Whether we like it or not, others have an impact on us, just as we have an impact on them. Our social interactions determine the acquisition of new behaviors, skills, or abilities. We are endowed with an ability to observe, analyze, interpret and imitate the behaviors of others that seem favorable to us. This is where vicarious learning comes in.
1. What is vicarious learning?
Vicarious learning is imitating a behavior as a result of observing the behavior of our peers.
We consider the results of certain actions performed, and see their success there because of the behaviors highlighted. So they seem to be, in our eyes, consciously or unconsciously,necessary to imitate. And we adhere to them because they offer results that match our expectations or values (such as leadership for example). In this way, we avoid accumulating trial and error, which others may have done before us.
2. What definition for vicarious learning?
Vicarious learning can also be called “modeling.” In effect, we imitate behaviors that we have observed in people who are considered models in a domain.
Observation is therefore not passive, unlike mimicry. In an active way, the observation passes by several dimensions: attention, memorization, reproduction and motivation.
In this type of learning, the observed behaviors have been proven successful, and we want to apply the same ones to achieve the same successes.
3. Which theoretical current?
Vicarious learning was born according to the social learning theories, in 1986, by Albert Bandura. With a cognitive-behavioral orientation, Bandura realizes that we cannot live without considering the surroundings, be it, our family, our culture etc. We always live with, and whether we want to or not, learn from them.
Social learning theories then view human actions as resulting from three factors: cognitions, behaviors, and the environmental context.
4. What room is there for our own experience?
Just because we learn by imitation does not mean that our own experience is to be overlooked in this type of learning. Indeed, based on our own experience, we adjust our behaviors constantly according to what we may have experienced. Some of which may have been failures, we try to analyze the successful experiences of others in those that put us in trouble.
This is considered the symbolization of our experience. In this way we learn to communicate better, to better anticipate possible difficulties, to better imagine the future and our own actions. Vicarious learning, therefore, is not mimicry since it ultimately considers the interpretation we make of the outcome of the other’s behavior.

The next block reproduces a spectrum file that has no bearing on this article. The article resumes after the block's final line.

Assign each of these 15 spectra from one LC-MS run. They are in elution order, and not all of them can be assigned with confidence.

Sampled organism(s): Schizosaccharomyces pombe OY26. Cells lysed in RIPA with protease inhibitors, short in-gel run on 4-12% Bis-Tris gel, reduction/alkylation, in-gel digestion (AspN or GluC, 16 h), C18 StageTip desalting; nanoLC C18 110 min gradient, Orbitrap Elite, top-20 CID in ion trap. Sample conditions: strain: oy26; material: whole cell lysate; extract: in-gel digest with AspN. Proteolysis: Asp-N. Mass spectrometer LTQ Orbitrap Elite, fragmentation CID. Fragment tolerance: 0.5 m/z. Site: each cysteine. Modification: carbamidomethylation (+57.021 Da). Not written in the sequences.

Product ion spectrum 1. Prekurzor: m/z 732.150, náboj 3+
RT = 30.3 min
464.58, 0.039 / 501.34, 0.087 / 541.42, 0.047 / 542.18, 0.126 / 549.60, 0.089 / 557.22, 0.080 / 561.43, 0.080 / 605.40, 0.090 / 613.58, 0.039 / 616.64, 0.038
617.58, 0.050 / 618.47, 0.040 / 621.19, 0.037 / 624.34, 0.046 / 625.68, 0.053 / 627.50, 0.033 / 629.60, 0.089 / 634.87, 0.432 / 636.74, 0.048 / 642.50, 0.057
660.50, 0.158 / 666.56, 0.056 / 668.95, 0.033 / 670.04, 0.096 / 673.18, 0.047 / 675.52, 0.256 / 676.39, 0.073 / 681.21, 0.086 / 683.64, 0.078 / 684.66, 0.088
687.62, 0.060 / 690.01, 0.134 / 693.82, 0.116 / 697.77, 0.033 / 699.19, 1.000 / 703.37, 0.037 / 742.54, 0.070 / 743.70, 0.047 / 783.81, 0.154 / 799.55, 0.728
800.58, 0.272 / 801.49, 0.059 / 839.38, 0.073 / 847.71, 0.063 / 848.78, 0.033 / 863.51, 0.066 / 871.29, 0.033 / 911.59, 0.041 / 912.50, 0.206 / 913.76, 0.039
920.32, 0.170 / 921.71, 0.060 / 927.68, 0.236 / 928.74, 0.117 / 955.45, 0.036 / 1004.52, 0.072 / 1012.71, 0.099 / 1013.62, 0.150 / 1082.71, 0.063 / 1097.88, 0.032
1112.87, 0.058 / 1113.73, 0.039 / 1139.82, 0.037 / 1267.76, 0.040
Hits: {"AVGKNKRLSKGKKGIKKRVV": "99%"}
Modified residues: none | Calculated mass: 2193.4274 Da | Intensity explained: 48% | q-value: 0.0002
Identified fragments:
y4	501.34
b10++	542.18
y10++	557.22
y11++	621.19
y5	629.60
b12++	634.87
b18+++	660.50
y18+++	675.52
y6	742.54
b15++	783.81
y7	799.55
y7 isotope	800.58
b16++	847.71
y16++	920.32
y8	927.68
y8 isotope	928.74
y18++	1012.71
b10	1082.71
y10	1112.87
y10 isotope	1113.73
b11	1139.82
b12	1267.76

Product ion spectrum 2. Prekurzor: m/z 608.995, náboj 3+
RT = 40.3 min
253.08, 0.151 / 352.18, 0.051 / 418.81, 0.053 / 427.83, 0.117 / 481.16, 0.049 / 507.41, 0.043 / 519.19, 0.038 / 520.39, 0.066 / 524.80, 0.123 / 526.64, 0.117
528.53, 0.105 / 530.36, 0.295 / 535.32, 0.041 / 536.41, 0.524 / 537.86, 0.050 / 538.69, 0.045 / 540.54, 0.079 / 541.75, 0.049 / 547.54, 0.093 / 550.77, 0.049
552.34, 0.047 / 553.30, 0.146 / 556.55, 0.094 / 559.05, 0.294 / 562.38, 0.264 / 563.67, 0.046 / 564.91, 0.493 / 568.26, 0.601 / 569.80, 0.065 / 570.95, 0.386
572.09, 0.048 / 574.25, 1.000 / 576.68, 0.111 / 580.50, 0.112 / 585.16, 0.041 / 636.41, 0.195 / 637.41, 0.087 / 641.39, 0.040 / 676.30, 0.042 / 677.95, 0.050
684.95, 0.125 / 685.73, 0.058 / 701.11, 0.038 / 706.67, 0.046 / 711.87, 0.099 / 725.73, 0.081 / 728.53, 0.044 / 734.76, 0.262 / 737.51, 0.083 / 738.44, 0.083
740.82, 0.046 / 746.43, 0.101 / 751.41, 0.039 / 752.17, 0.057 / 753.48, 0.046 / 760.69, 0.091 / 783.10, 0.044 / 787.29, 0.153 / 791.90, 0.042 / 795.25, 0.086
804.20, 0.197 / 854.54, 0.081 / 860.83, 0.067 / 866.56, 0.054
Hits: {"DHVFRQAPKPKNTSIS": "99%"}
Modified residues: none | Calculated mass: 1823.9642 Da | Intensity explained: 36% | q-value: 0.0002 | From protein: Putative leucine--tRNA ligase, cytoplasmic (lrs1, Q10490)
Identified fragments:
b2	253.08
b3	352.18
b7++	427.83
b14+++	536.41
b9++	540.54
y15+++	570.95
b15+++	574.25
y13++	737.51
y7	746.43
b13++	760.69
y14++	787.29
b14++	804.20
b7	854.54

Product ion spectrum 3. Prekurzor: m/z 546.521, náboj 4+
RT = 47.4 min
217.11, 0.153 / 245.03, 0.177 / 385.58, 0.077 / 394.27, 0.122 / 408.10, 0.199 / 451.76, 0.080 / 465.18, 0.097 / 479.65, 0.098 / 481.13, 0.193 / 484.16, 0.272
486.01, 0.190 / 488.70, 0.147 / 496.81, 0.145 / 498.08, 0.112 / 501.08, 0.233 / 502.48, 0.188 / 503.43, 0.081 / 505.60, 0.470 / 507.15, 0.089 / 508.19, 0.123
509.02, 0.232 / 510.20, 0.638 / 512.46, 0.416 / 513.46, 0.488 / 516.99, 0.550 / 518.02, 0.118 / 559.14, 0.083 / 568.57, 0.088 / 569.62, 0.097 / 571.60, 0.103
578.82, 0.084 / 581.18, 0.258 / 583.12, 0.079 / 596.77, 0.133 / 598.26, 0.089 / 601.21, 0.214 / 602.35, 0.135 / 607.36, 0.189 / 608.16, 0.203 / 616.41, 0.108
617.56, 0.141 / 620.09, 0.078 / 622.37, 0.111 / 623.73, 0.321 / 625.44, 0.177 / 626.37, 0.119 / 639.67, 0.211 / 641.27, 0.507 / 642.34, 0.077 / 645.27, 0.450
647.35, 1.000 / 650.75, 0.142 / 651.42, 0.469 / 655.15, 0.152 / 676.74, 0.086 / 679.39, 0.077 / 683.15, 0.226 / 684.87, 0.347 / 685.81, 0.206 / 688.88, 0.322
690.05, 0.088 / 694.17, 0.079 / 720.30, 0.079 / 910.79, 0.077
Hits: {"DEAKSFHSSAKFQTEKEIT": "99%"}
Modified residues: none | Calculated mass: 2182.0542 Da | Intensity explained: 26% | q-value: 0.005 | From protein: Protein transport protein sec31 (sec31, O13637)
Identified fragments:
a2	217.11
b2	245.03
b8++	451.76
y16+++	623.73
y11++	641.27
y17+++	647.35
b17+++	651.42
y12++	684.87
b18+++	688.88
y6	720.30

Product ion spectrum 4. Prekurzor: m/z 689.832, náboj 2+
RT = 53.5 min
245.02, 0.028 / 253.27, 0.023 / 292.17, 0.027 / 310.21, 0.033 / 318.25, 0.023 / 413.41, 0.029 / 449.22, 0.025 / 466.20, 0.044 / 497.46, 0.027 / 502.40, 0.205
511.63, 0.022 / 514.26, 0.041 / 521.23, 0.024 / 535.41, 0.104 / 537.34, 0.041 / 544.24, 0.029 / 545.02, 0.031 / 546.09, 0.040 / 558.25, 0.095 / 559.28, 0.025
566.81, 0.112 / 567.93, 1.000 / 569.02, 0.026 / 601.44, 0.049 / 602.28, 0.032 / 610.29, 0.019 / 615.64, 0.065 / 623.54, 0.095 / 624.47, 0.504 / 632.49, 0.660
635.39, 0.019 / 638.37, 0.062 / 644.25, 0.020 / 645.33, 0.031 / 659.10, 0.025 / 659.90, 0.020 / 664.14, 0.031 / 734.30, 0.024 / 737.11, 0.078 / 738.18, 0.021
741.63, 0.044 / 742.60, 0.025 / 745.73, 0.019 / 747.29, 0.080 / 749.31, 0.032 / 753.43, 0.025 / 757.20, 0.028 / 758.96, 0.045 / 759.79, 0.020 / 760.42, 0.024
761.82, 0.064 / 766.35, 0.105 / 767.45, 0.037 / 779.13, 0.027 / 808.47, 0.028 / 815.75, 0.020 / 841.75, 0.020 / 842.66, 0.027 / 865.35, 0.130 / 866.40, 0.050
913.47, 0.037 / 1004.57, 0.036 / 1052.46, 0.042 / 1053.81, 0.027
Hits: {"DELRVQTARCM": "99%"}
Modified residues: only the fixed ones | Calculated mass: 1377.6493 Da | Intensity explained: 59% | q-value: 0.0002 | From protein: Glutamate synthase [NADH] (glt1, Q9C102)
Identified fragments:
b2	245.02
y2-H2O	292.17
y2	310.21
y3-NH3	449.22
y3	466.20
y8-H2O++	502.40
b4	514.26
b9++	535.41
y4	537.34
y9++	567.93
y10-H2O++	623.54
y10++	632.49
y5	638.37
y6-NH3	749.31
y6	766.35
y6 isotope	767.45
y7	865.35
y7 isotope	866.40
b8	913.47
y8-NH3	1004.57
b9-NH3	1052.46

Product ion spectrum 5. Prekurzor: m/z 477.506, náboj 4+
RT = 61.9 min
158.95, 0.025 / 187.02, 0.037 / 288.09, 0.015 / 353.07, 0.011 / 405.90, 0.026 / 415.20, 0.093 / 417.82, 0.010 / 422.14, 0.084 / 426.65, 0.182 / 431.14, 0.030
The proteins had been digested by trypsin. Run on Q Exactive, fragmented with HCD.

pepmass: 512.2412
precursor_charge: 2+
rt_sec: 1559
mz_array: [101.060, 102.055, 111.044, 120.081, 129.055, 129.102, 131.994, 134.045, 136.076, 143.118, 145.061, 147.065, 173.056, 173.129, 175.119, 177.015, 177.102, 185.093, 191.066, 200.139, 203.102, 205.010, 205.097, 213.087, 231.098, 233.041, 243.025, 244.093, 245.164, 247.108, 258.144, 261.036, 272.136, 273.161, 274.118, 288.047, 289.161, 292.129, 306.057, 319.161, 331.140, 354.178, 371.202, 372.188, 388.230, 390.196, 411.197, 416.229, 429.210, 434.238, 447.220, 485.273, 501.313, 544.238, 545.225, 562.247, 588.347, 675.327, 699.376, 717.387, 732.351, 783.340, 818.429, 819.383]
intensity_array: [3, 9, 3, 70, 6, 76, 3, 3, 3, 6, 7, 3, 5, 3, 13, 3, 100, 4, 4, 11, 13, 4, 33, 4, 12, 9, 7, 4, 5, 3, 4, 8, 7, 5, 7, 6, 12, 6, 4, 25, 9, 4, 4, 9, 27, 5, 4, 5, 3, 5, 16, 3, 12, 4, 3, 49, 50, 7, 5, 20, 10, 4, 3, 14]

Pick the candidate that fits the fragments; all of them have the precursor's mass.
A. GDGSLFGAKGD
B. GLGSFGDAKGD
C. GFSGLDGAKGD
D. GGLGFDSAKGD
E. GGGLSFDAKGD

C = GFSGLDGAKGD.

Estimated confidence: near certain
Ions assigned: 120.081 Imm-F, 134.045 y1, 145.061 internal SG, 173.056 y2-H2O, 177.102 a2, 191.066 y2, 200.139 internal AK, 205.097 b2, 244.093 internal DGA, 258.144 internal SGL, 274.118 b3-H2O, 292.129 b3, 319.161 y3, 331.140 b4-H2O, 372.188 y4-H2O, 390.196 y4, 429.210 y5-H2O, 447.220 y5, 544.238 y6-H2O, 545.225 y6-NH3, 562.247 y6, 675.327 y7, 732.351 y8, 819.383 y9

5. Vicarious learning in education
We have been living vicarious learning since birth. Indeed, we imitate the behaviors and actions of our parents. Indeed, this learning brings several benefits to the child, adolescent or adult.
At first, he can grasp new behaviors that he had not yet acquired. He will be able to observe, practice and own it in his own way.
In a second step, he will be able to suppress certain behaviors that appear to be dysfunctional. Indeed, if he sees that a more accurate reaction to a situation allows the person to grow more, he will try to acquire the same.
Finally, this type of learning helps to decrease anxiety or phobias. We observe our loved ones facing situations that are anxiety-provoking, but their behavior seems quite appropriate and fearless. We will then mimic those same behaviors and decrease our own anxiety.
6. Learning is all around us
Vicarious learning is not limited to imitating the behaviors of our family members. It goes far beyond that. It comes from our culture (our peers, sharing the same value, ideology, religion…), from books, from the media (TV shows, radio), from influential people (president, Nobel prize winners etc.), from our peers, from our school (teachers, educators…).
School is a great source of vicarious learning. This is because the teacher talks about his or her experience, shows exercises and methods of success, and the student will simply apply it to succeed in a similar exercise.
Imitation of a behavior can occur in any context. The closer the person is to the source of influence, the more quickly the behavior will be accepted. Nevertheless, even if he or she does not know it personally, a person may consider a distant model.
Therefore, like any type of learning, this one can be toxic depending on our sources of inspiration. Malicious people, can use the vulnerability of some others to make them adhere to the adoption of behaviors that will be deemed successful.
7. Use this learning as a driver
Now that you are fully aware that the behaviors of others influence you, grasp it. Observe the behaviors of people you consider successful, analyze and interpret that success. Ask yourself what might fit you, and what you will manage to put in place, to be able to achieve your goals. This is not about “copying” your peers, or losing who you are to become who they are. This is about appropriating behaviors that might be useful to you, and grabbing them based on your own personality and experience.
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